Baked Apple Chunks: pie minus the crust, calories and guilt. (Maureen Tisdale / The Detroit News)
There’s just something so October about baked apples.
Don’t get me wrong, I love them all year around; in fact, toward late summer before the fresh crop arrives, baked apples are a great way to use up aging apples, cutting around bruises and avoiding the unpleasant surprise of mushy insides you chance when you eat older apples.
But come October, I have to fill my house with the smell of baked apples at least once a week. As my sister Tiff said one day recently as we chatted while I was chopping apples to bake, it’s better than any candle.
Social media is alight with fall flavors right now — I just participated in a Twitter chat about them a few days ago, and pumpkin, apple, cinnamon, pear, and other harvest flavors abound in recipes being tweeted about. For me, baked apples are the go-to. I love their taste and texture – basically pie filling without the harder work and calories.
And isn’t the smell of baking apples nostalgic for just about anyone in America? When I opened the oven to pop a second batch in Thursday morning, a blast of the sweet-tart smell from the first took me back to being in the fifth grade in Maine, when we were able to buy steaming hot cider for a dime first thing in the morning at school — a happy reward for having tromped through the chill and crunchy leaves to get there.
In addition to being a quick, hearty, healthy and satisfying treat for my husband and I, baked apple chunks are the best way to get my 1-year-old to eat fruit. And since they need no additional sweetener — fruit’s natural sweetness intensifies with baking — they are guilt-free, too.
I’ve used this same method with pears, which I also love, but nothing tops the smell and taste of baked apples to bring out the best in October.
It’s autumn in a bowl.
What are your favorite fall flavors? We’d love to hear about it in the comments below the recipe. Over the next few days, Detroit News Food Editor Maureen Tisdale will respond to comments or questions. You also can follow her on Twitter @reentiz. Join the discussion!
Baked Apple Chunks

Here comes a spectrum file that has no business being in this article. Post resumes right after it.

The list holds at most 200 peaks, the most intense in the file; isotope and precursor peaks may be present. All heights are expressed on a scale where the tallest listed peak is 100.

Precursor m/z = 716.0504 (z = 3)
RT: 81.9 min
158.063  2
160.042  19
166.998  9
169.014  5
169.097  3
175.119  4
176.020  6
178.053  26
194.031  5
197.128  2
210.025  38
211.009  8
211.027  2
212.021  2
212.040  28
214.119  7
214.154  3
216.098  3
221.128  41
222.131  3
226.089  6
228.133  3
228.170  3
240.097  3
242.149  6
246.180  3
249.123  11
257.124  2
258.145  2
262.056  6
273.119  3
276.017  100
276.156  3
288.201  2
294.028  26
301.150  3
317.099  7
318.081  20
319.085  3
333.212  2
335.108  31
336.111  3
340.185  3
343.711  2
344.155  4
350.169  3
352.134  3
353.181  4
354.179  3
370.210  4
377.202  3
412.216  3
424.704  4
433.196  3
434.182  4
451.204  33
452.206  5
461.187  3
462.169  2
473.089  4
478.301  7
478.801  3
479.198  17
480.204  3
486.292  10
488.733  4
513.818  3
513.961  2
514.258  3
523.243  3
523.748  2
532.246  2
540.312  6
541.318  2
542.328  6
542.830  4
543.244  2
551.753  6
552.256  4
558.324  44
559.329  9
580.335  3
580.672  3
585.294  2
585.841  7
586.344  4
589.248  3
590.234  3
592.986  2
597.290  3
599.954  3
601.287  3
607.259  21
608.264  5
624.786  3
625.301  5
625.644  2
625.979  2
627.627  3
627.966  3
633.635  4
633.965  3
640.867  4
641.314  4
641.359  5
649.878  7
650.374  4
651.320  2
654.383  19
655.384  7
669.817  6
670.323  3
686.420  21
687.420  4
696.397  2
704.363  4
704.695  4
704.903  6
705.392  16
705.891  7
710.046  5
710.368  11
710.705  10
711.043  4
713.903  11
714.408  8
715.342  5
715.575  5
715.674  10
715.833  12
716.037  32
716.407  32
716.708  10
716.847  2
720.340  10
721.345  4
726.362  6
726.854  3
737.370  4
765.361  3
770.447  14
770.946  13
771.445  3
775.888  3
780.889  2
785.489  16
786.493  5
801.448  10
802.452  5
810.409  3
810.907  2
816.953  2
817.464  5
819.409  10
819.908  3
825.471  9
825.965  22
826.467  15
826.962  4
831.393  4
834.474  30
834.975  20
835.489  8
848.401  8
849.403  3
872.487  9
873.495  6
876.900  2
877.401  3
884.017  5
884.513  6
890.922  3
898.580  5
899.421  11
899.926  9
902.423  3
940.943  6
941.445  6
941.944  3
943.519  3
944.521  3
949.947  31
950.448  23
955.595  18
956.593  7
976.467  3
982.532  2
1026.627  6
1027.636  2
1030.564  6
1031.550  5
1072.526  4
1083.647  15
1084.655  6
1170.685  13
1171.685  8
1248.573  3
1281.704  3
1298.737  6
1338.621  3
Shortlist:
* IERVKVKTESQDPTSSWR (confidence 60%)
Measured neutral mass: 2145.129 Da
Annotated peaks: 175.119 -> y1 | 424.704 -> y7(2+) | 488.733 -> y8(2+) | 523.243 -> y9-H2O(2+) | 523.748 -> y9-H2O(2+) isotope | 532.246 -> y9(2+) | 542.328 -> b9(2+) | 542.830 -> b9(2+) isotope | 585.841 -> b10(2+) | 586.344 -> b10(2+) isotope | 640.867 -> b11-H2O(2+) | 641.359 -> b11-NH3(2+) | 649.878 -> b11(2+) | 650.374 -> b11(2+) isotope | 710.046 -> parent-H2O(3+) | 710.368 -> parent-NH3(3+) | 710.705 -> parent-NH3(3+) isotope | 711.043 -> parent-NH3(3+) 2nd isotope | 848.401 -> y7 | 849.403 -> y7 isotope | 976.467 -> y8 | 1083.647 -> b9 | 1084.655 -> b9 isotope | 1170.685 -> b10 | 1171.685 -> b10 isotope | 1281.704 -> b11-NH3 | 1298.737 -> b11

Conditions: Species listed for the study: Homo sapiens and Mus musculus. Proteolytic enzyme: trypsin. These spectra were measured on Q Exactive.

When Tiff and I were chatting, she asked me how long I bake apples — which made me think to share them here (I guess not everyone bakes them regularly, and it’s always easiest to get started when the idea presents itself with easy instructions). Before she asked, I would just throw them in the oven at whatever temperature I fancied until they smelled fantastic, sometimes covering them with foil, sometimes not. This led to an inconsistent result though — it’s easy to cross the line from baking to roasting to drying. So below is what I’ve been sticking to lately — it’s a home-run every time, and it couldn’t be simpler.
By the by, I think any type of apple (except Red Delicious, which I personally dislike) works. But my absolute favorite thing to do is use a variety so as you dig into the bowl, you get this symphony of flavors — a tart bite of Granny Smith here, a sweet morsel of Fuji there, etc.
2 large sheet pans
5 large apples
Cinnamon and nutmeg to taste
Preheat the oven to 350. Put foil on the two sheet pans and spray liberally with cooking spray.
Core and quarter the apples (no need to peel), then slice maybe a 1/4 inch thick. Cut each slice in half.
Lay them in a single layer on the pans — the closer in the better for even seasoning. You can always go up an apple to fill the pan. Sprinkle with cinnamon, nutmeg and cover with foil for better cooking and moisture retention.
Bake for 20 minutes. Delicious immediately, but wonderful cold or reheated later too. Makes about four servings, or three 8 ounce servings and three small baby-sized servings.